Chapter 24                                            Reproduction                                              in Plants ...
 Alternation of generations    Sporophyte          Dominant in flowering plants          Bears flowers – reproductive ...
 Plant Reproduction, cont.    Once a sperm fertilizes an egg, the zygote becomes an embryo,     still within an ovule   ...
Copyright © The McGraw-Hill Companies, Inc. Permission required for reproduction or display.                              ...
 Flowers are unique to angiosperms   Produce spores, protect gametophyte, attract    pollinator, produce fruits   Exs. ...
Figure 24.1B Anatomy of a flower              Copyright © The McGraw-Hill Companies, Inc. Permission required for reproduc...
Figure 24.1C b. Azaleas are eudicots Eudicots have flower parts in fours or fives (p = petal; s = sepal)              Copy...
Figure 24.1D A corn plant is monoecious (flowers that are only male or only femalea. The staminate flowers produce pollen ...
Figure 24BButterflies, birds, and bats are adapted for acquiring nectar from certain flowers.Flowers that attract beetles ...
 Sexual reproduction involves  1. Production of pollen grains (male gametophytes) in     the anthers of stamens  2. Produ...
Figure 24.2A Life cycle of flowering plants                 Copyright © The McGraw-Hill Companies, Inc. Permission require...
Figure 24.2A Life cycle of flowering plants (cont.)                              Copyright © The McGraw-Hill Companies, In...
Figure 24.2B Wind pollination of a grass, with SEM of pollen grains                                                       ...
Copyright © The McGraw-Hill Companies, Inc. Permission required for reproduction or display.                              ...
 Double fertilization is unique in angiosperms   Results in not only a zygote but also a food source for    the developi...
Figure 24.2D The parts of a bean seed, a eudicot     Copyright © The McGraw-Hill Companies, Inc. Permission required for r...
24.4 The ovary becomes a fruit, which     assists in sporophyte dispersal Fruit = a ripened ovary   Protects and helps d...
24.4 The ovary becomes a fruit, which    assists in sporophyte dispersal Fleshy Versus Dry Fruits   Dry fruits      Exs...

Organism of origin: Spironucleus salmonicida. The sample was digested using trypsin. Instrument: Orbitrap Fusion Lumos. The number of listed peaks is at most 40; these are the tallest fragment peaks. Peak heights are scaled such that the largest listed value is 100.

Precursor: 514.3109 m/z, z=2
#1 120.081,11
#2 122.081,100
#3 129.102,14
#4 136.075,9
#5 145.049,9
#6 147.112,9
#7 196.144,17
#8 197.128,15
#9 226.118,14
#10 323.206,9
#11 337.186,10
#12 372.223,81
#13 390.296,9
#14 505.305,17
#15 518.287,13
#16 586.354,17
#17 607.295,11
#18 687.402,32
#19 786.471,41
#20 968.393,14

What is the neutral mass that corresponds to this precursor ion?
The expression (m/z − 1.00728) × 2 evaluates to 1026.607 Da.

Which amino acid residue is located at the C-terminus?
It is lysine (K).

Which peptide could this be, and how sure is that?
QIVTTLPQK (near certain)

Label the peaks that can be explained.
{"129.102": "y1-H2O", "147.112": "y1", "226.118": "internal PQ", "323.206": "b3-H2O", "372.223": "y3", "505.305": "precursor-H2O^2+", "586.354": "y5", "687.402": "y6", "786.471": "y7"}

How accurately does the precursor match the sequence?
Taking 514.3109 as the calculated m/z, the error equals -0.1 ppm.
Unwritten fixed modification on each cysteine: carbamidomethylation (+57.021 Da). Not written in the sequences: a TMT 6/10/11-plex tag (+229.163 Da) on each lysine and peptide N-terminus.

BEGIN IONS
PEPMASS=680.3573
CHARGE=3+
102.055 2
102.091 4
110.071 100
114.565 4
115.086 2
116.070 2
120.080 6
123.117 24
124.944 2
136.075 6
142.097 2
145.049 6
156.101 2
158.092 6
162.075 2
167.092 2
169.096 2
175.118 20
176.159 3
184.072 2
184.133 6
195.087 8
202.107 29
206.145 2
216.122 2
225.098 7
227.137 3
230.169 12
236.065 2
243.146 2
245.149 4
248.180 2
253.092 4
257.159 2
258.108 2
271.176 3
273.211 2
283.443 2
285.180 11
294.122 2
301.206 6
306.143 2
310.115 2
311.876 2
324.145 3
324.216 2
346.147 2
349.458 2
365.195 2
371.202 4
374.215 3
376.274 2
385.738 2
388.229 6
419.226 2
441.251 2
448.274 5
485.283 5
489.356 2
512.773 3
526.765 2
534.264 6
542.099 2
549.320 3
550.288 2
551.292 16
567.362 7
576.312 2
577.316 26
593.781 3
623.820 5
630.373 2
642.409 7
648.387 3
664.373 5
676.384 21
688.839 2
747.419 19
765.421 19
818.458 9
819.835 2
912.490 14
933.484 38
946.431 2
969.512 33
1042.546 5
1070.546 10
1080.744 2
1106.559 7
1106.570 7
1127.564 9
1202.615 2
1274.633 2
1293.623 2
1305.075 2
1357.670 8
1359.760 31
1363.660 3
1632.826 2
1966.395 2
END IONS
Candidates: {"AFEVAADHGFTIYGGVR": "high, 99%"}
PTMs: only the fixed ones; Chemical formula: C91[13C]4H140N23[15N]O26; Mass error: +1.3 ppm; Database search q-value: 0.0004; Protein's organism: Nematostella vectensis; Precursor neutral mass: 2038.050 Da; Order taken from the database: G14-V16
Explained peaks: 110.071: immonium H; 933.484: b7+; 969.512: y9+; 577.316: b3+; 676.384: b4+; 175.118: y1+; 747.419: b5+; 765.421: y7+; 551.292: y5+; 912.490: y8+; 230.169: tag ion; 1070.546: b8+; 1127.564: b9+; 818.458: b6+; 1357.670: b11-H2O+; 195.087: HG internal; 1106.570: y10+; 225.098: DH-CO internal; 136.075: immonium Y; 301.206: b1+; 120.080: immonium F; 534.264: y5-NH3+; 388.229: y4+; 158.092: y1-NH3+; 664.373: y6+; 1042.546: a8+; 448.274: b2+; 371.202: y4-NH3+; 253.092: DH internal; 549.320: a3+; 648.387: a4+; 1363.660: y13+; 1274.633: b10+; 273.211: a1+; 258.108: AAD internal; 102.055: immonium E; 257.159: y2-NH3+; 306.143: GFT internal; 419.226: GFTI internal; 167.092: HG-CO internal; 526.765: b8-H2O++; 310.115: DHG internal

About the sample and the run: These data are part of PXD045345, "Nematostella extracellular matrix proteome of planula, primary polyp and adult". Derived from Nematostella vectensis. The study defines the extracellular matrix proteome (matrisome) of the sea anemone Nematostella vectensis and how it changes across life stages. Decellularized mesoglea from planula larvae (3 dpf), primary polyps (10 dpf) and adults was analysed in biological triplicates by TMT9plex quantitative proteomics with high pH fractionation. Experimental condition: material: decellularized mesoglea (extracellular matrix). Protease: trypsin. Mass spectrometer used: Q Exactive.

Figure 24.4 Fruit diversity               Copyright © The McGraw-Hill Companies, Inc. Permission required for reproduction...
Figure 24.4 Fruit diversity (Cont.)              Copyright © The McGraw-Hill Companies, Inc. Permission required for repro...
 Simple Versus Aggregate & Multiple Fruits   Simple fruits are derived from the simple ovary of a    single carpel Exs: ...
Figure 24.4 Fruit diversity (Cont.)              Copyright © The McGraw-Hill Companies, Inc. Permission required for repro...
Figure 24.4 Fruit diversity (Cont.)              Copyright © The McGraw-Hill Companies, Inc. Permission required for repro...
Figure 24.4Fruit diversity (Cont.)             Copyright © The McGraw-Hill Companies, Inc. Permission required for reprodu...
 Germination – seeds form into a seedling   Doesn’t usually take place until there is sufficient    water, warmth, and o...
Figure 24.5A Structure and germination of a common bean seed                Copyright © The McGraw-Hill Companies, Inc. Pe...
Figure 24.5A Structure and germination of a common bean seed (Cont.)                Copyright © The McGraw-Hill Companies,...
Copyright © The McGraw-Hill Companies, Inc. Permission required for reproduction or display.                              ...
24.6 Plants have various ways of     reproducing asexually Also called vegetative reproduction Type of cloning – offspri...
Copyright © The McGraw-Hill Companies, Inc. Permission required for reproduction or display.                              ...
Copyright © The McGraw-Hill Companies, Inc. Permission required for reproduction or display.     Rhizome                  ...
24.7 Cloning of plants in tissue   culture assists agriculture Tissue culture   Growth of a tissue in an artificial liqu...